In the UK, age verification and self-exclusion policies are mandated. Sites need to know who their customers are and monitor them for potential problems or criminality.

UK Problem Gambling and the Internet Gambling Boom

Problem Gambling vs. Internet Gambling Problem Gambling vs. Internet Gambling

The UK is blessed with having some of the best research into gambling anywhere in the world, with the Gambling Prevalence Surveys which took place in 1999, 2007 and 2010. Sadly the coalition cancelled the 2013 survey as part of their fake burning red tape exercise in May 2010, but the same questions were included in the 2012 Health Surveys for England and Scotland.

Each of these surveys used two measures to assess problem gambling rates.The DSM-IV screen has been used in all of them, whilst the SOGS screen was used in 1999 but has been replaced with the PGSI measure since that first survey.

In 1999, both screens showed a problem gambling rate of 0.6% of the general population. In 2007, both screens again showed 0.6% as the rate. This period covers the rise of Internet gambling and the introduction of FOBTs. Problem gambling rates did not change at all during that period.

In 2010, there was a small rise with either 0.7% or 0.9% classified as problem gamblers. The first is not statistically significant and the second is at the margins of statistical significance. This small rise may have been a statistical fluctuation or it may be that the economic crisis that hit between 2007 and 2010 means that more people were reporting that their gambling was causing them financial problems. With one million more adults unemployed and falling real wages between the (2007/10) survey dates, it is hardly surprising that there was a small rise.

In 2012 though, we find that in England the rate was either 0.4% or 0.5% and in Scotland it was back to 0.6%

Despite gambling being more available by phone, online and on high streets, this technological shift in how we bet between 1999 and 2012 has not seen a rise in numbers of people in crisis. Indeed, there is no detectable rise in problem gambling at all – despite much greater access and much greater advertising. Large sums are being spent on the new forms of gambling, £2.4bn ($4bn) in the UK online and another £1.5bn ($2.5bn) in the bookmakers machines but Problem Gambling has not risen.

That consumer choice is a threat to Adelson and Sands but it is not a threat to society.

Rest of the World – More evidence that access is not the problem

In 2006, the Scottish Executive commissioned an extensive review of all the available international and British research into the social impacts of gambling. This review is a little old now and it carries with it this important caveat:

“Understanding of the social impacts of gambling is limited by a serious lack of high quality research. Many studies have produced inconclusive or contradictory results, which can exacerbate the controversy that surrounds gambling with an evidence base that is often not able to resolve the most contentious issues.”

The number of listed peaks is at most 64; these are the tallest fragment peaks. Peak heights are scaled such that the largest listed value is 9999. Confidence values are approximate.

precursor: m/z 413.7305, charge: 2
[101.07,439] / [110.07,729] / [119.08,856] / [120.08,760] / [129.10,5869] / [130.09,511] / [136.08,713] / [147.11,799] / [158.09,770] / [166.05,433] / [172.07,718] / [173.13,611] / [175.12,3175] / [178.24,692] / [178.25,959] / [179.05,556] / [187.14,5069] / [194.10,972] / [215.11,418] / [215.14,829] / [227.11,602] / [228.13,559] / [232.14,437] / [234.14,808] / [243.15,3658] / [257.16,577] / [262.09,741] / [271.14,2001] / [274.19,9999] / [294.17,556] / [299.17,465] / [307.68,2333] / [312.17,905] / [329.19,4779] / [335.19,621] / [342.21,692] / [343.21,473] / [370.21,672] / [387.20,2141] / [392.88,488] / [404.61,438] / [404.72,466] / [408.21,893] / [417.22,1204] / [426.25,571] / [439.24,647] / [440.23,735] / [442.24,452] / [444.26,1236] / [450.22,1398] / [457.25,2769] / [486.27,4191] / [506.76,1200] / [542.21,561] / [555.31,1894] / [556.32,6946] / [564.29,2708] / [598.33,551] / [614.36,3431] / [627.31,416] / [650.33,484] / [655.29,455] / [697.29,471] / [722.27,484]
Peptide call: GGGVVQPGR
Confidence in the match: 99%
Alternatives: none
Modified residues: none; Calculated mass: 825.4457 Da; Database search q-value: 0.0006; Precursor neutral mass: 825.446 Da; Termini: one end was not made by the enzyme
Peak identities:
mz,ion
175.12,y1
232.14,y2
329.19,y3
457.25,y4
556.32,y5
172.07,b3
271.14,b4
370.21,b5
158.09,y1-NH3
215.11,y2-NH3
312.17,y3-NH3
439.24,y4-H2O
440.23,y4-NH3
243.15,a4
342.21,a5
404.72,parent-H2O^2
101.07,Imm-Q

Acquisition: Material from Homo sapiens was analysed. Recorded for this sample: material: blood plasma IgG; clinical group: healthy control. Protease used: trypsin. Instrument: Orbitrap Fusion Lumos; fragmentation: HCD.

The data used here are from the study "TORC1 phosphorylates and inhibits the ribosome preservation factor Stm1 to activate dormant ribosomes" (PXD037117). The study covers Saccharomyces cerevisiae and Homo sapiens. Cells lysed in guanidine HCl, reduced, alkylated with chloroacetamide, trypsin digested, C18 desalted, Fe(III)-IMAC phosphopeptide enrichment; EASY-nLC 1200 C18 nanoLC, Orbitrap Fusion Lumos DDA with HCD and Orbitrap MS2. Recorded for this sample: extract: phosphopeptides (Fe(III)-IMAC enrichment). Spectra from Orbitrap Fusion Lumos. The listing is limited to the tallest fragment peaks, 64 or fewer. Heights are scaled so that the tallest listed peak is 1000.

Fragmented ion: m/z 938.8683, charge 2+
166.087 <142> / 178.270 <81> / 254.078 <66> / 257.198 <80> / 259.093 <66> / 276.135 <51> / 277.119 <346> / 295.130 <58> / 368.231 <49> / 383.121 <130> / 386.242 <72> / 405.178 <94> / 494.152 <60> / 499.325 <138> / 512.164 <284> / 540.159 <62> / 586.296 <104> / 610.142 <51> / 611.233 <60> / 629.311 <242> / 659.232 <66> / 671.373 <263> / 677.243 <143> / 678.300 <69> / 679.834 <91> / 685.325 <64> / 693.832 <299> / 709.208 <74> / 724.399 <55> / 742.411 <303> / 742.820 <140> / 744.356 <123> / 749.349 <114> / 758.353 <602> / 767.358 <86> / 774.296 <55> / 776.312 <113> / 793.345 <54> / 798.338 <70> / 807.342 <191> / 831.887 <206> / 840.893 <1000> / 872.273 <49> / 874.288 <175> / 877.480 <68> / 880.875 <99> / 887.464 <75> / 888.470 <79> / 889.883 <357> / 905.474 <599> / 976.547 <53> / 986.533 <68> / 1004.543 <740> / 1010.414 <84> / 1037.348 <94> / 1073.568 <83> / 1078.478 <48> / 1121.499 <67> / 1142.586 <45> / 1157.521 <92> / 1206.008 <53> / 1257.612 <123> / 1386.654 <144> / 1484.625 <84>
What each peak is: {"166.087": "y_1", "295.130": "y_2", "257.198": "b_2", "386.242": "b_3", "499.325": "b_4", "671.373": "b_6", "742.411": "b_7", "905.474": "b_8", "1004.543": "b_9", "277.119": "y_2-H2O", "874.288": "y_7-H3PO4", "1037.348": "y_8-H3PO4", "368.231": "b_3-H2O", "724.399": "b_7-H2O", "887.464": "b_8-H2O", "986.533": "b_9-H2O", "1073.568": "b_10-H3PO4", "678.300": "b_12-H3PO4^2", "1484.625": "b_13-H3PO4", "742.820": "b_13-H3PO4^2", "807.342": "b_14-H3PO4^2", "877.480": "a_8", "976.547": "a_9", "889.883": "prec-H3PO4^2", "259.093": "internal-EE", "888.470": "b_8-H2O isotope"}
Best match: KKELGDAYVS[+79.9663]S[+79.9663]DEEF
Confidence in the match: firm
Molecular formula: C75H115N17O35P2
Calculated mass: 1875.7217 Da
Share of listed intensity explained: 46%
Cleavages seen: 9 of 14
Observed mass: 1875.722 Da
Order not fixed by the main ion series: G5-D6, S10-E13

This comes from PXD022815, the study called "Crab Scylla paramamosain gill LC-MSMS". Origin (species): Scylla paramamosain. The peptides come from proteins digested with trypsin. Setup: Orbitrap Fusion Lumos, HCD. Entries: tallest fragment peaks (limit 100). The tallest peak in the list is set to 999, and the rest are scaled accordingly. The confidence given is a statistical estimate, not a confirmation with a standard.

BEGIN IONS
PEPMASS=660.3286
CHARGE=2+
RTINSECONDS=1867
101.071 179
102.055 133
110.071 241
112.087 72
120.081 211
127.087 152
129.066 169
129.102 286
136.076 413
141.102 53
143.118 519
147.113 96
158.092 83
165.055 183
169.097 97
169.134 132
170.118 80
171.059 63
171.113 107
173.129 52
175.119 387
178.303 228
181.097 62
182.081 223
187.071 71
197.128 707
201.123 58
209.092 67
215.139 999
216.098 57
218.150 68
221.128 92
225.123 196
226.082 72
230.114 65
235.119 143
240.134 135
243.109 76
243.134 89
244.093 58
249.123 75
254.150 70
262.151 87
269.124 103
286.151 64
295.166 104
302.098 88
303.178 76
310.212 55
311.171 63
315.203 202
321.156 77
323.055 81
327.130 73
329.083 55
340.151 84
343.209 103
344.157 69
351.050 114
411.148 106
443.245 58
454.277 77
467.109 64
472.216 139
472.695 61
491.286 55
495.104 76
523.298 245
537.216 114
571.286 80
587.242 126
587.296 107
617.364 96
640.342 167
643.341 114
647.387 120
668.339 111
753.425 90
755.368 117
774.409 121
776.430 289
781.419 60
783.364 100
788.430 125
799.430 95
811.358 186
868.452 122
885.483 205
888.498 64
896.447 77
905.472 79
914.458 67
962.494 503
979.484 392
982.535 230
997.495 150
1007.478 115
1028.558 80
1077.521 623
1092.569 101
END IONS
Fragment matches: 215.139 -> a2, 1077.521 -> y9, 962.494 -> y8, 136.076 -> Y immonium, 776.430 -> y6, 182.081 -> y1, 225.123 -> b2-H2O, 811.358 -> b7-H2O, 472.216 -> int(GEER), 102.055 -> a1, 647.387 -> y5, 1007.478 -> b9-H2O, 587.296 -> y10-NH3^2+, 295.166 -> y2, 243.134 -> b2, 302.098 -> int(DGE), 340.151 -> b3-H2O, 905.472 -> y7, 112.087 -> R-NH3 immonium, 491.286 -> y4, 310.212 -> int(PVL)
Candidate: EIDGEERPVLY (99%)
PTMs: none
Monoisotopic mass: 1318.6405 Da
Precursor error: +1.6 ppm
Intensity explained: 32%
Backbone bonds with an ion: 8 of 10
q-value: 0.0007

But it is a very thorough review of the available evidence.

For us, the most important research it examines are the longitudinal studies. That is research that is carried out or repeated over a period of several years to measure the effects of changes in gambling availability upon problem gambling. This is what the research shows:

4.59 The question of whether gambling availability actually causes increased problem gambling is one that requires longitudinal research to answer. Several longitudinal studies have examined these relationships, and these have tended to produce some unexpected results.

4.61 In New Zealand, longitudinal surveys have tracked patterns of gambling over seven years, and have found reduced rates of problem gambling, despite increases in availability.

4.64 Studies from Australia also appear to show decreases in problem gambling, despite increased in availability

4.69 In all of the studies considered above, gambling availability and expenditure has increased between surveys. However, what is notable is that, although the amount of individuals who gamble occasionally has increased, the proportion who report much heavier participation has reduced significantly (Abbott 2001; Volberg 2001). If the percentage of the overall population who gambles heavily on high-risk types of games – i.e. the group most likely to be problem players – actually decreases while overall expenditure rises, then it could be expected that problem gambling prevalence would level out or even reduce.

US – Gambling access does not mean more problem gamblers

http://www.scotland.gov.uk/Resource/Doc/143770/0036514.pdf

4.68 A comprehensive review of fifteen longitudinal North American studies reported that seven showed an increase in prevalence estimates over time, and eight showed lower ones (Abbott 2001). In most cases, particularly where the interval between surveys was three years or less, changes were small and generally not statistically significant. In four of the six studies where the gap was more than three years, increases were apparent, and for the remaining two studies, slight decreases were found. A similar variation in findings is evident for the small number of Australian state-level ‘replications’, although again methodological problems compromise straightforward interpretation of these studies (PC 1999).

4.69 In all of the studies considered above, gambling availability and expenditure has increased between surveys. However, what is notable is that, although the amount of individuals who gamble occasionally has increased, the proportion who report much heavier participation has reduced significantly (Abbott 2001; Volberg 2001). If the percentage of the overall population who gambles heavily on high-risk types of games – i.e. the group most likely to be problem players – actually decreases while overall expenditure rises, then it could be expected that problem gambling prevalence would level out or even reduce.

Sheldon Adelson and the Las Vegas Sands Corporation (LVS) are well aware of the US research that shows that there has been no rise in US problem gambling rates despite much wider availability of lotteries, slots and casino gaming.

We know this because of the information put out by the American Gaming Association which references respected US research papers. LVS is a fully paid up member of the AGA and Michael Leven, LVS President and COO, is a member of the AGA’s Board of Directors. This is the information LVS helps to publicise:

http://www.americangaming.org/industry-resources/research/fact-sheets/history-problem-gambling-prevalence-rates